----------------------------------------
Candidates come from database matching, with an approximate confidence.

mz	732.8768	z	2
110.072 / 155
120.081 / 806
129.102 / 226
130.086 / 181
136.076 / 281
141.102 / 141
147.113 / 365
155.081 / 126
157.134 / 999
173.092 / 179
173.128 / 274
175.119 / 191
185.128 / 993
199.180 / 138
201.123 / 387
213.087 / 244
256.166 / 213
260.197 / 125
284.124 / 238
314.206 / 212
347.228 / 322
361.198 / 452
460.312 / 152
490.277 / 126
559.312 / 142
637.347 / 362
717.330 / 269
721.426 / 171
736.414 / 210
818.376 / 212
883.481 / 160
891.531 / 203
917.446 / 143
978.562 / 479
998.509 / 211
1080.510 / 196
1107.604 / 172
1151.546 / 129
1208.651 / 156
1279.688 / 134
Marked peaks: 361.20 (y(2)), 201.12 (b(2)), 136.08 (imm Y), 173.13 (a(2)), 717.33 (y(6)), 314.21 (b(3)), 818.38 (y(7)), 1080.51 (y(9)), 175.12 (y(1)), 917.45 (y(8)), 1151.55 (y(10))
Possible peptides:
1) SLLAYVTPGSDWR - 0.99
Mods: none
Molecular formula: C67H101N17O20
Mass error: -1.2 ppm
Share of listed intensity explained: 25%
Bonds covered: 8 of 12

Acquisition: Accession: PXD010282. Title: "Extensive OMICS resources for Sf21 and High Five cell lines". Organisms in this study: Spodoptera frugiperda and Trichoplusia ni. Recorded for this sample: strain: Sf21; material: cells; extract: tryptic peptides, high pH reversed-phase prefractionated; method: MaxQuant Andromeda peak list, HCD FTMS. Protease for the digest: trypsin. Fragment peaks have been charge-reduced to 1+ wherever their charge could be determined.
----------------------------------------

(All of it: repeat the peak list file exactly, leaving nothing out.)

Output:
Candidates come from database matching, with an approximate confidence.

mz	732.8768	z	2
110.072 / 155
120.081 / 806
129.102 / 226
130.086 / 181
136.076 / 281
141.102 / 141
147.113 / 365
155.081 / 126
157.134 / 999
173.092 / 179
173.128 / 274
175.119 / 191
185.128 / 993
199.180 / 138
201.123 / 387
213.087 / 244
256.166 / 213
260.197 / 125
284.124 / 238
314.206 / 212
347.228 / 322
361.198 / 452
460.312 / 152
490.277 / 126
559.312 / 142
637.347 / 362
717.330 / 269
721.426 / 171
736.414 / 210
818.376 / 212
883.481 / 160
891.531 / 203
917.446 / 143
978.562 / 479
998.509 / 211
1080.510 / 196
1107.604 / 172
1151.546 / 129
1208.651 / 156
1279.688 / 134
Marked peaks: 361.20 (y(2)), 201.12 (b(2)), 136.08 (imm Y), 173.13 (a(2)), 717.33 (y(6)), 314.21 (b(3)), 818.38 (y(7)), 1080.51 (y(9)), 175.12 (y(1)), 917.45 (y(8)), 1151.55 (y(10))
Possible peptides:
1) SLLAYVTPGSDWR - 0.99
Mods: none
Molecular formula: C67H101N17O20
Mass error: -1.2 ppm
Share of listed intensity explained: 25%
Bonds covered: 8 of 12

Acquisition: Accession: PXD010282. Title: "Extensive OMICS resources for Sf21 and High Five cell lines". Organisms in this study: Spodoptera frugiperda and Trichoplusia ni. Recorded for this sample: strain: Sf21; material: cells; extract: tryptic peptides, high pH reversed-phase prefractionated; method: MaxQuant Andromeda peak list, HCD FTMS. Protease for the digest: trypsin. Fragment peaks have been charge-reduced to 1+ wherever their charge could be determined.